What is the appropriate exchange rate of cash/beverages/snacks to wifi?
June 1, 2015 6:38 AM   Subscribe

Baristas! Bartenders! Bar and coffee shop owners! Other officeless people! I often work in coffee shops, and sometimes in bars. I stay for hours, sitting in chairs, soaking up A/C, using the wifi, and listening to music on headphones. What is the appropriate volume of drink/snack buying &/or tipping to avoid being a jerk and provide adequate compensation? (My current rate is ~ one coffee/two hours.) Is there any kind of consensus about this?

(I also often work in libraries, but since I pay my library fines I assume that I'm good there. Do librarians accept tips?)
posted by Going To Maine to Work & Money (26 answers total) 14 users marked this as a favorite
Best answer: Librarians accept enthusiastically-worded letters of support for library funding written to local, state, and federal representatives!
posted by aabbbiee at 6:49 AM on June 1, 2015 [53 favorites]

There will never be a consensus, and you're unlikely to get a clear answer if you ask because you'll always be told that it's fine and it's not a problem (it would be un-customer-service-like to say otherwise).

The most important is to be aware of how full the shop is- if you are sitting and there are people waiting for spaces to sit, you should probably buy something (and/or offer to share the table if you have room). As a waiter, I always really appreciated being told by someone who planned on lingering that it was OK to ask them to leave if we were desperate for the table. You should also probably tip a little bit extra (think of the tipping as your office-space rental fee), and get on a first-name basis with the people who work at those locations.

Generally, I would say that if you even care enough to ask this question, you're probably not on the top of the list of annoying customers they are worried about.
posted by BuddhaInABucket at 6:51 AM on June 1, 2015 [19 favorites]

My personal rule is that if the place is really busy and I'm taking up space they could be making more money off if I weren't there, I'll go somewhere else. But if it isn't full, then by occupying a chair for hours I'm actually doing the owners a favour by making their place look like somewhere people want to be, so I'll buy coffees or whatnot at the rate I actually want them.

I don't worry about the A/C or the wifi because those would be on whether I was there or not.
posted by flabdablet at 6:53 AM on June 1, 2015 [1 favorite]

(In addition to enthusiastic letters (and emails and phone calls) to politicians, many librarians also accept letters to the editor, support for ballot measures, volunteer hours and social-media posts and shares.)
posted by box at 6:55 AM on June 1, 2015 [5 favorites]

Best answer: I basically live at my local coffee shop and I do the kind of bad-form thing of grabbing a table before I order so I don't run the risk of getting stuck with a coffee and having to go somewhere else to set up.

I try to make up for it by, first, always tipping a dollar for everything I order, even when it's just a coffee; second, trying to set up as many meetings/coffee dates there as I can so it brings in some extra business; third, keeping an active eye out for people who are looking to sit down and offering to share a table. Obviously I'm always polite to the wait staff and clean up after myself, etc.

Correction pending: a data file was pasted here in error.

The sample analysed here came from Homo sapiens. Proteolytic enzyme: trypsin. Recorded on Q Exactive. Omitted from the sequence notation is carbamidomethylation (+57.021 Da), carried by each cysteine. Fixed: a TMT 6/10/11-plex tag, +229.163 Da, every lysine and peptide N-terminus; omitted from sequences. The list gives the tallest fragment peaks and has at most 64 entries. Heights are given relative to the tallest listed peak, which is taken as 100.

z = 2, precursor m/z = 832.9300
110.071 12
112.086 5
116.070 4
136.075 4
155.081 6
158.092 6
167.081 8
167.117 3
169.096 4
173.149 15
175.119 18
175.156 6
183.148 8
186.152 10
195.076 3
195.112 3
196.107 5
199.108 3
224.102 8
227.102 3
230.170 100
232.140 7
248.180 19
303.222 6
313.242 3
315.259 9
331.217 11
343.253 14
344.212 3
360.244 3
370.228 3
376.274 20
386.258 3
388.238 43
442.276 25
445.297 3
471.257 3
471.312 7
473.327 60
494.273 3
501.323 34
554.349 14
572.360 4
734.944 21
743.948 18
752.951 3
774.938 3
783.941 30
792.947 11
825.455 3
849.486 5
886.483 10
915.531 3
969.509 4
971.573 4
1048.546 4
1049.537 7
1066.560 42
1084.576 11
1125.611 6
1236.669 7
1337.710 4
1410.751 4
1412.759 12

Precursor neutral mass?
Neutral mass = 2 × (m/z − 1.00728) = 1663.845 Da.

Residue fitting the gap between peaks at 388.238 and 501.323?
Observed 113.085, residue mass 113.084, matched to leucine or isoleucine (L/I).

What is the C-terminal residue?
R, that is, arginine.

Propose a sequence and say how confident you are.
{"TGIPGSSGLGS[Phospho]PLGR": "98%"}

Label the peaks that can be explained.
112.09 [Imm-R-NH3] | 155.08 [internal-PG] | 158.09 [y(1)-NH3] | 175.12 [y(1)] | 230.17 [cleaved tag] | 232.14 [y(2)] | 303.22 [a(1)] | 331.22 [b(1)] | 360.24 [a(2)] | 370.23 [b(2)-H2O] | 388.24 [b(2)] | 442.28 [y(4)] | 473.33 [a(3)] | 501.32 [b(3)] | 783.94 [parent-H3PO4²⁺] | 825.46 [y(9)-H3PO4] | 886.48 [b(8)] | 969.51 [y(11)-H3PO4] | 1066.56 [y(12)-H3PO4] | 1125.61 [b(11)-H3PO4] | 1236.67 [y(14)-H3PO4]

Honestly, I have friends who always come to the place, order a coffee, and leave, and I can tell the staff is a little bit happier with that - but you know what, I used to stress about this quite a bit and now I kind of feel that ultimately that's the business model and it doesn't make sense to overthink it too much.
posted by pretentious illiterate at 6:59 AM on June 1, 2015 [3 favorites]

At cafes, you can do whatever you want within their rules. It's a business, not a charity — it works by offering customers things they want and charging prices to limit what customers get. I've seen many methods cafes have used to manage customers: limiting wireless to a certain time and require buying another item before authorizing additional time; barring wireless during busy hours; putting up a sign with a maximum time you're allowed to stay on a laptop and enforcing it by telling people to leave if they stay longer than it says on the sign. If they're not doing anything like that, that means they've decided you're free to stay as long as you want. The only minimum that goes without saying is that you always need to buy something.

Bars are different, since it's abnormal to treat a bar like this, and bars are usually not conducive to doing hours of work on a laptop with headphones on. Frankly, I'd avoid doing this in bars.
posted by John Cohen at 7:06 AM on June 1, 2015

I think it's bad form to hang out for hours and hours without ordering anything. When I do this, I order a fresh drink or something to eat every couple of hours.
posted by ottereroticist at 7:07 AM on June 1, 2015 [1 favorite]

Best answer: The answer probably changes per shop, so I would just keep an eye on what other people are ordering and make an assessment based on that.

For example, we have a coffee shop near me that recently installed 30 craft beer taps. Beers are 3-5 bucks a pop. The cafe is also designed so that most tables are 4 person tables. One night I was in there and almost every table was filled. Some were filled by 4 people drinking beer together; some were filled by a single customer on a laptop drinking tea (~$2). In this case, a tea table is making the coffee shop only 1/8th the amount that the beer table is. In this scenario, especially considering that the shop was full, I would only feel comfortable if I was spending at least $5-10.